The Radix: Edgar Wurm is cryptography genius, and a strong fighter. As he puts it, "It always surprises people when they get their ass kicked by a mathematician".
Butler from Artemis Fowl speaks several languages, can cook well, is an amazing fighter trained in several martial arts, is a weapons expert, and has many other handy talents. On the other hand, can't find his way through theoretical physics very well. His intelligence is probably above-average, but it's hard to say for sure because almost everyone looks like an idiot next to Artemis Fowl. His little sister is also smart, but has too much compassion to become a bodyguard, and leaves to become a professional wrestler.
Cnaiur urs Skiotha is a hulking barbarian warlord with a surprisingly penetrating insight and a very fine grasp of strategy.
Maithanet is a large and imposing man as well as the genius Shriah of the Inrithi, the fantasy equivalent to the Pope. When Inrilatas tries to assassinate him, he crushes the man's skull with his bare hands.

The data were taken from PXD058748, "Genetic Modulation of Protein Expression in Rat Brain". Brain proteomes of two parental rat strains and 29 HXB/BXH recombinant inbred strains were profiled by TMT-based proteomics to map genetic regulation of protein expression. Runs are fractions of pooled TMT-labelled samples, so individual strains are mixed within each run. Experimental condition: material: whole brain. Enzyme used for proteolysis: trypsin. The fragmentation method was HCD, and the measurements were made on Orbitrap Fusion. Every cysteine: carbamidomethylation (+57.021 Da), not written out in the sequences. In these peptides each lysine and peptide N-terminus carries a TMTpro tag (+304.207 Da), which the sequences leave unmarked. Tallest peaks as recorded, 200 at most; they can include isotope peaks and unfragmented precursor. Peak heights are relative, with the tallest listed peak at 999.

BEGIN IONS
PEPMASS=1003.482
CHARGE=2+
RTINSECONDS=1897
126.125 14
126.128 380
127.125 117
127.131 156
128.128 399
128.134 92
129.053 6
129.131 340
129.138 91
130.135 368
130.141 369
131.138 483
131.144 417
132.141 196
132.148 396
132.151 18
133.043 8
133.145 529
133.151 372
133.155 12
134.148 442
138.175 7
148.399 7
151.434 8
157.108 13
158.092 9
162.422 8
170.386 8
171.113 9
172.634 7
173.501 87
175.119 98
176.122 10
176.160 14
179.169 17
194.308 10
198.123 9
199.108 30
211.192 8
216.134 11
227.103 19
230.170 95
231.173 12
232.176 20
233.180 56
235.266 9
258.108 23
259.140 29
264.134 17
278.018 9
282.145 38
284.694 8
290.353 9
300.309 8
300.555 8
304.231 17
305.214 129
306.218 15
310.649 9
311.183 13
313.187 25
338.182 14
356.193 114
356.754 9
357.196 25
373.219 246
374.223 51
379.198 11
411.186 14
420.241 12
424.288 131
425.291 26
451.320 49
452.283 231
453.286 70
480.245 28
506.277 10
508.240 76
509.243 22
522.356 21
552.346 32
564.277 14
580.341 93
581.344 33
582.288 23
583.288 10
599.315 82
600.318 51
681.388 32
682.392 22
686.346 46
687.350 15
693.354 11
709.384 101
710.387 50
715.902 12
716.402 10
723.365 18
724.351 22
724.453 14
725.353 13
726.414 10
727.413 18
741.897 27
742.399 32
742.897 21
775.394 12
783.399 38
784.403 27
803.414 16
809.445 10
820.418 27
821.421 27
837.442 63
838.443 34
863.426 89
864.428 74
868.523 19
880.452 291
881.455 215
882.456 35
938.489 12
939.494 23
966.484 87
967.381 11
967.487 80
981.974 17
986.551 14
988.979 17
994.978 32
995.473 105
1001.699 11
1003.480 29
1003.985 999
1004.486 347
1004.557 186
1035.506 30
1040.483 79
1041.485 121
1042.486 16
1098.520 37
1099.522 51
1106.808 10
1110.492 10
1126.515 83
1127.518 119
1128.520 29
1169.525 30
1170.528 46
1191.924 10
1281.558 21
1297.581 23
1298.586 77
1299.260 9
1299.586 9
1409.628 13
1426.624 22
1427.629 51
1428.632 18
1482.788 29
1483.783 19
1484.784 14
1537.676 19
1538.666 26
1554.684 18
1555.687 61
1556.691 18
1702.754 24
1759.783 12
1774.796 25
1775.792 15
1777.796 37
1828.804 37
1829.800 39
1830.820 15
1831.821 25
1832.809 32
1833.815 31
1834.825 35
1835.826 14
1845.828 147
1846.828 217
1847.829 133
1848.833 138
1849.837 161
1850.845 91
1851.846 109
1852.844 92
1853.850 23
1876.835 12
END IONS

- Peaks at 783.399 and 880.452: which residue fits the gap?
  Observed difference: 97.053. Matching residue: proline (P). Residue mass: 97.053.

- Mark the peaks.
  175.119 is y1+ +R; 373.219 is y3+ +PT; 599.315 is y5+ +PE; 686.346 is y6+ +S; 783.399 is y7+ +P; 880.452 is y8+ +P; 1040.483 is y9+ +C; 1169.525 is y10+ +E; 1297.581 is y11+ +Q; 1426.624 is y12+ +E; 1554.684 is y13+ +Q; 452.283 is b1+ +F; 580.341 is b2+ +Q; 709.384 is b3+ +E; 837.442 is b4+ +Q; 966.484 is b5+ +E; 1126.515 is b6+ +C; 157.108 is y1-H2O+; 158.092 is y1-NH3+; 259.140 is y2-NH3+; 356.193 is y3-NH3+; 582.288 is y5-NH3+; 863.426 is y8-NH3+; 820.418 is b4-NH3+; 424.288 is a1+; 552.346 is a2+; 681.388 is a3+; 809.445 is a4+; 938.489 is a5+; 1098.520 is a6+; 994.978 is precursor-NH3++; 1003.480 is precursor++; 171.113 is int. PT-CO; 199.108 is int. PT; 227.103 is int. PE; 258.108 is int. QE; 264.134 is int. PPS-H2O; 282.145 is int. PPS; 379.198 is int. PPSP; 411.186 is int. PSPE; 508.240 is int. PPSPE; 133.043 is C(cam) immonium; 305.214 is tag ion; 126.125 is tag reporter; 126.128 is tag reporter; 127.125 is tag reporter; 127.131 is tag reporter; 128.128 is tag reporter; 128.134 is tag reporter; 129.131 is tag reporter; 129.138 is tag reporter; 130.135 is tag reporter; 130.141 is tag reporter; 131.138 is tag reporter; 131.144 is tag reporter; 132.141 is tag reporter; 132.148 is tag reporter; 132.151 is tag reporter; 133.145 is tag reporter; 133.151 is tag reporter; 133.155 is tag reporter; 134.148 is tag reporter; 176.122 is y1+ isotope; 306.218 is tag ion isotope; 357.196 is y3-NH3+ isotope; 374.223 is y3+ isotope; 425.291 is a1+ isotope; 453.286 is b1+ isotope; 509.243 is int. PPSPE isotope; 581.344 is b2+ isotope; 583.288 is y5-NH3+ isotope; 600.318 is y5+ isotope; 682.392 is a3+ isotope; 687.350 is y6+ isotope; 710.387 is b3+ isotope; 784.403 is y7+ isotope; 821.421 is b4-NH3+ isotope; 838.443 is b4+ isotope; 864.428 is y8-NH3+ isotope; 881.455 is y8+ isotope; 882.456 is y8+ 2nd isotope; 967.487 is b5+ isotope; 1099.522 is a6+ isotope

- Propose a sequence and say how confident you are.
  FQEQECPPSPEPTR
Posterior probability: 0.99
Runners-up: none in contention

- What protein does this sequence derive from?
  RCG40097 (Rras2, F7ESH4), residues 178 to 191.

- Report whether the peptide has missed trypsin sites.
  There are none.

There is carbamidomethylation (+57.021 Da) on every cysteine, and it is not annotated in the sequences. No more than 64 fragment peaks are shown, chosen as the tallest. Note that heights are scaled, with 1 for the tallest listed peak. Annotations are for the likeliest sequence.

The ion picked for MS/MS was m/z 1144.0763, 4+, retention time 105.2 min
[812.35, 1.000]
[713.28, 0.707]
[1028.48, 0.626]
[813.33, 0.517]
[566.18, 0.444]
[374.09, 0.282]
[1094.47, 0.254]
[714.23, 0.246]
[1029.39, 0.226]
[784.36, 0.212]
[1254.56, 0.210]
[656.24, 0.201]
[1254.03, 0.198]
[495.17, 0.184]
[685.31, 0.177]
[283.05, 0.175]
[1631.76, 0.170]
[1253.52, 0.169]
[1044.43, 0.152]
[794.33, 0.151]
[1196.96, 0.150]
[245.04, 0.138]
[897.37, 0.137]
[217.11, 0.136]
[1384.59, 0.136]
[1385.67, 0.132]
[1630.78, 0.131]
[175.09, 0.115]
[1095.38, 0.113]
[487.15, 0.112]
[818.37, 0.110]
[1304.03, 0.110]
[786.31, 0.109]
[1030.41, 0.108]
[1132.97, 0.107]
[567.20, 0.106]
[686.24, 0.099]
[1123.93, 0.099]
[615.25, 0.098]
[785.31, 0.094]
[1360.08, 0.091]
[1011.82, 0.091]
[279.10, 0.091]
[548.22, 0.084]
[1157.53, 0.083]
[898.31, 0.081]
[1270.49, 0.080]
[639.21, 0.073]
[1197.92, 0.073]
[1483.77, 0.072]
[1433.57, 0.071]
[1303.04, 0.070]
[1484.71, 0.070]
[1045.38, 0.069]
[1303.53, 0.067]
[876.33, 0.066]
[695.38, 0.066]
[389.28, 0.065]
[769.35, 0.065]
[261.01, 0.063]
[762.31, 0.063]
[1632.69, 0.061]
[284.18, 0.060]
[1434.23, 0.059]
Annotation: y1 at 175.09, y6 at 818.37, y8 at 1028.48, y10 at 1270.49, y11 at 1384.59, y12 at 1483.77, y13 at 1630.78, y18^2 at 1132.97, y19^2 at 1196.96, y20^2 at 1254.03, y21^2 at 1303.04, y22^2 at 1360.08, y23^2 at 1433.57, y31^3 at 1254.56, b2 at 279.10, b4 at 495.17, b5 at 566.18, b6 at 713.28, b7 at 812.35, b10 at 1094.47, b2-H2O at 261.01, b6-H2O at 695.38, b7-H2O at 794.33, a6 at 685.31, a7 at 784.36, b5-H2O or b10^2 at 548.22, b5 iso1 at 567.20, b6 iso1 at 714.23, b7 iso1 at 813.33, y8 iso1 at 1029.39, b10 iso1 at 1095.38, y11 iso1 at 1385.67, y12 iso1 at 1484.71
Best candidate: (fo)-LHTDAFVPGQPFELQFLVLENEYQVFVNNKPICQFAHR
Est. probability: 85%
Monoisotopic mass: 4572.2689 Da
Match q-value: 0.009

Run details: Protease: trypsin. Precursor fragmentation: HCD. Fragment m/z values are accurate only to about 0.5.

Stephen King and Peter Straub's "Black House", a sequel to "The Talisman", features not one, but a group of examples for this trope. The "Hegelian Scum" are a small motorcycle club just like any other, except for two things. They manage a Brewing Factory for their favorite beer and are all, at the very leasy, graduates from areas like literature and medicine. Best example of this is Doc, who enjoys some poetry between the drugs and the bashing skulls.
Loial in the Wheel of Time series is a giant Ogier who has also been reading books for almost a century.
The Dragon Reborn eventually gets this when he accepts his past memories as part of his reincarnated self.
Perrin thinks that he's a simple blacksmith, but is actually tremendously clever, tactical, and carries Mjolnir besides.
Anastasius is a huge and ugly brute of a soldier, who wields an enormous longbow which only someone as hugely strong as him can pull, and yet is immensely fond of deep, philosophical musings.
Also from that series, Ousanas (wields a ginormous spear, fond of debating philosophy with Anastasius, to everyone else's dismay), Eon (warrior-king...who has one of the largest libraries in the known world and has read most of it), Raghunath Rao (the best assassin in India, one of only two men in the world to have survived a fight with Rana Sanga, argues Ousanas's favourite Greek philosophers are full of it).